this is so true in my case when I think about it..I have been in several relationships and it has always been this way..I tend to feel lonely and uncomfortable so I just end up jumping into a relationship to feel loved and secure..have been hurt quite a lot of times but I guess I need to learn and stop this :|

  • Kate

    Kate

    May 8th, 2012 at 4:18 AM

    You are so right Michelle.
    I know that I feed into her behavior, but that relationship was established so long ago, well, you know how hard it is to break all of those old habits.
    We are trying to make some progress with each other, but it sure is hard, and what happens when it gets a little too hard?
    We always seem to revert right back to what we are trying to break free of.

  • holden p

    holden p

    May 9th, 2012 at 2:28 PM

    In my own experiences with people, if you sit around and wait for someone to “go back” to being the person that you once thought that they were, you are unfortunately wasting your time. People have a way of always showing us their true colors, but for a lot of us it takes a long time for us to see it. It’s not their fault- they try as hard as they can, but we only want to see what we want to see. Have to remember though that you might just be looking for something good and beneficial in this person that just isn’t there.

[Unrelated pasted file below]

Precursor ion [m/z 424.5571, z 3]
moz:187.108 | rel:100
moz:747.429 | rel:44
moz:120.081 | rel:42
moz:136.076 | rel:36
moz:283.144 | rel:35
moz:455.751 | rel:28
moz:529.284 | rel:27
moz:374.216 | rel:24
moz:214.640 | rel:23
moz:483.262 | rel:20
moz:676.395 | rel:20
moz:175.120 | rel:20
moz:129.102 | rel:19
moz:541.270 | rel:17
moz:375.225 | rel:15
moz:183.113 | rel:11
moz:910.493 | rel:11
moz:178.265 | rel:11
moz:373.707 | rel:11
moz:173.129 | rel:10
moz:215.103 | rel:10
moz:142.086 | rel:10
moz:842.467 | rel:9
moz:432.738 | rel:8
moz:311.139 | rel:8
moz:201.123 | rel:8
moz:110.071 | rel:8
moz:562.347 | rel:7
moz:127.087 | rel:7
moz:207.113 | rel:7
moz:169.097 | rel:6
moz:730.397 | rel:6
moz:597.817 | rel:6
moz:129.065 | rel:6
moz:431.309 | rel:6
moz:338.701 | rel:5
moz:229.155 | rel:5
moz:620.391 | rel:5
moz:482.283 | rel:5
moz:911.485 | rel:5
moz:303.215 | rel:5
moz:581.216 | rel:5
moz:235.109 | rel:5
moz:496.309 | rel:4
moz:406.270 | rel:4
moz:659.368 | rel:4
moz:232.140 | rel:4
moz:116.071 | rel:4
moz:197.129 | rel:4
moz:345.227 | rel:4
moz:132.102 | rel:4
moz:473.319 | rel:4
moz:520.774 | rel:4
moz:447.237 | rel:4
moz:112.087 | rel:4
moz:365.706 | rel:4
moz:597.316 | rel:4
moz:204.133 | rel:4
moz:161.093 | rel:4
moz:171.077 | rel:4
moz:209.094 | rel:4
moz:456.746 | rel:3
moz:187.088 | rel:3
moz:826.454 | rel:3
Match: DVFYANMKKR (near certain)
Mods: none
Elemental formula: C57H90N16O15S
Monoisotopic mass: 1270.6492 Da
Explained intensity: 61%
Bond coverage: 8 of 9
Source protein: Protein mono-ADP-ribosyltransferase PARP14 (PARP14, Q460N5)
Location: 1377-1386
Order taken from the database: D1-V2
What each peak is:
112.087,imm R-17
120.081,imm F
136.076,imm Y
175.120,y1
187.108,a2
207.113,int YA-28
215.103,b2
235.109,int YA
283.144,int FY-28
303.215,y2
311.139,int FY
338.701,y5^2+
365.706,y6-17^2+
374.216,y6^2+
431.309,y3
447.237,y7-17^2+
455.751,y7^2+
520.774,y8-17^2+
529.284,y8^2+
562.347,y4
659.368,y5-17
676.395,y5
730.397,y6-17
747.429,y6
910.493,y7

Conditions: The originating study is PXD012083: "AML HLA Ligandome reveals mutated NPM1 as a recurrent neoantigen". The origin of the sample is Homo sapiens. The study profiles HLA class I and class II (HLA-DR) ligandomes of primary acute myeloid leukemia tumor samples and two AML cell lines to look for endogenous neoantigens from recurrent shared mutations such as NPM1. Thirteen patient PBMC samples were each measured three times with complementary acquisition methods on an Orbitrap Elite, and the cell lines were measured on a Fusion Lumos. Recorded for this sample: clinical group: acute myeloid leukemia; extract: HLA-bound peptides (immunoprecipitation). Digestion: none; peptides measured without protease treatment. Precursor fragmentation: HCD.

• Michelle Lewis

    Michelle Lewis

    May 14th, 2012 at 8:38 PM

    Great comments! Fortunately and unfortunately, each relationship is a learning experience. The important thing to remember is that we are all capable of growth and change if we decide to allow ourselves to do so.

  • Kelly D.

    Kelly D.

    May 21st, 2012 at 12:01 PM

    Hello,

    Great post… I believe that the key to a successful relationship is to lose your ego completely. Be the person you want mate to become. You have to change FIRST in order to see any changes in your partner. If you want understanding then give understanding. If you want more love then give more love. If you want less arguing then don’t be argumentative. Change begins and ends with you, do not seek outside of yourself. It’s that simple :)

    Best Regards,

    Kelly